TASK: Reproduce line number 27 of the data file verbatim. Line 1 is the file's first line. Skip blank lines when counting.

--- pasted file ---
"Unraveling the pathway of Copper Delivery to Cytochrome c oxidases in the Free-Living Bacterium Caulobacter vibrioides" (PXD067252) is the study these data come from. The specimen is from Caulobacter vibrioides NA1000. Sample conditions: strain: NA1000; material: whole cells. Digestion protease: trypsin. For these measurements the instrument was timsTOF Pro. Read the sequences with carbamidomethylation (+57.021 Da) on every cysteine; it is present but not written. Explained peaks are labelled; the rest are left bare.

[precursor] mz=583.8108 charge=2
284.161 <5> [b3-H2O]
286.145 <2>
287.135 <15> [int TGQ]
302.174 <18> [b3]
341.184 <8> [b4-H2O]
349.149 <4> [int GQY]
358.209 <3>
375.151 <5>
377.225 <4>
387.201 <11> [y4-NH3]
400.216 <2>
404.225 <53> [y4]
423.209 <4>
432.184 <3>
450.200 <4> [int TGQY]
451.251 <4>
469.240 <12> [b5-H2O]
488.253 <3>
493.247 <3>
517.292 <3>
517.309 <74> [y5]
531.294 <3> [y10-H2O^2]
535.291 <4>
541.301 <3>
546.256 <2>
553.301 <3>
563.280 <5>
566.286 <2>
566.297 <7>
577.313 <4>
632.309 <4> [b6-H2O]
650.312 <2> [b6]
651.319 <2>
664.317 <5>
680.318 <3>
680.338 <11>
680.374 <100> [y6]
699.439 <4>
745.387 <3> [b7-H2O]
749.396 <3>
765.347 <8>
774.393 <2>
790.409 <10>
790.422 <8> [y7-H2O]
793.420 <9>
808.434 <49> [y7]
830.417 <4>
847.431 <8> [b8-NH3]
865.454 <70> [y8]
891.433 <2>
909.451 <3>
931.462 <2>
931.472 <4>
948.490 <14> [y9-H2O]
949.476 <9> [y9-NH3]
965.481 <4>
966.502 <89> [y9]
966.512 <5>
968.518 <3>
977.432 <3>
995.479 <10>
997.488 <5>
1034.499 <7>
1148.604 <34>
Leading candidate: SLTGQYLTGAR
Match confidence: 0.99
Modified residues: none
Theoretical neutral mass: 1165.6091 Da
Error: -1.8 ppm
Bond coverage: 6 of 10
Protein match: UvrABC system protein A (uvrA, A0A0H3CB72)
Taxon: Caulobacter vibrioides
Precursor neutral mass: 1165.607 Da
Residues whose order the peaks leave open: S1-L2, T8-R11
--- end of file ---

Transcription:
546.256 <2>